Photographer's Note

Ta Prohm was built during the reign of Jayavarman VII, a great king who reconquered the Khmer empire from Cham invaders in the years 1177-1181. Jayavarman VII dedicated Ta Prohm to his mother

Known today as Ta Prohm or "Old Brahma", this monument was initially named "Rajavihara" meaning "royal monastery".

While most of the main temples in the immediate Angkor area have been cleared of vegetation leaving only cold lifeless stone, it was decided to leave Ta Prohm untouched as a testament of the forces of nature. The silent conflict between the massive tree roots prying their way between the stone blocks in the dappled sunlight leaves visitors awestruck. You can see glimpses of the ongoing battle between the nature & the stones here
and here.

Reminds me of Aldous Huxley as he said "Nature, - if you water and feed it too well with that strong tropical sun and rain, it will lose control..."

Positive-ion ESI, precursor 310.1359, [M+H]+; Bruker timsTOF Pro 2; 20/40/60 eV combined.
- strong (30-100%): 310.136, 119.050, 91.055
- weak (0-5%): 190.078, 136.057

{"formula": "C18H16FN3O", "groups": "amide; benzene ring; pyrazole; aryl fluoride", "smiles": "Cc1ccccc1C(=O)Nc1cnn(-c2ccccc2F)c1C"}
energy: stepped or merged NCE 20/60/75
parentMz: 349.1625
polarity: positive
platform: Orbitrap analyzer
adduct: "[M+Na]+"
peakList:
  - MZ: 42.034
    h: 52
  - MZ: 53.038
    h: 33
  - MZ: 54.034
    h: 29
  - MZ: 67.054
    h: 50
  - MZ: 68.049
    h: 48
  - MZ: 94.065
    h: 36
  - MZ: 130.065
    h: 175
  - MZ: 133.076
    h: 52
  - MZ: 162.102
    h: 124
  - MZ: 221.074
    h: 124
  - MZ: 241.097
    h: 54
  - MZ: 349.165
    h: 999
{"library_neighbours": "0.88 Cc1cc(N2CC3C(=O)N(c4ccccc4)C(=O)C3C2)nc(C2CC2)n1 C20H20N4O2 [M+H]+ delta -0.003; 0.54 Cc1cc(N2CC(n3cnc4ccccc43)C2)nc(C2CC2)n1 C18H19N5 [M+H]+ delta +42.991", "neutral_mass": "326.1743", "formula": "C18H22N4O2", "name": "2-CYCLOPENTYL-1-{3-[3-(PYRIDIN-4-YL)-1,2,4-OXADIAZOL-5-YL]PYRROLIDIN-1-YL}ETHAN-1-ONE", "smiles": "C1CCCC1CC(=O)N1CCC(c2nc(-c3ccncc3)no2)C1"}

India is helping the restoration of Ta Prohm at an estimated cost of US$6 million & we were proud to find a board stating that the restoration of the temple is being done as a 10 year Indo-Cambodian venture beginning 2004, under the aegis of Archeological Survey of India. Near the entrance we met two officials of ASI, who, not surprisingly were thrilled to find us, fellow Indians, so far away from home.

This great temple is now famous as Lara Croft Temple…sadly so. And this is one of the hottest tourist spots in Angkor alongwith Angkor Wat & Angkor Thom. The complex is virtually ‘infested’ with tourists at all times of the day. There’s a scramble for ‘photogenic’ spots inside the temple to pose alongside the age old giant ficus trees or roots. This is one such spot....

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Additional Photos by Angshuman Chatterjee (Angshu) Gold Star Critiquer/Gold Star Workshop Editor/Gold Note Writer [C: 7851 W: 324 N: 16060] (56760)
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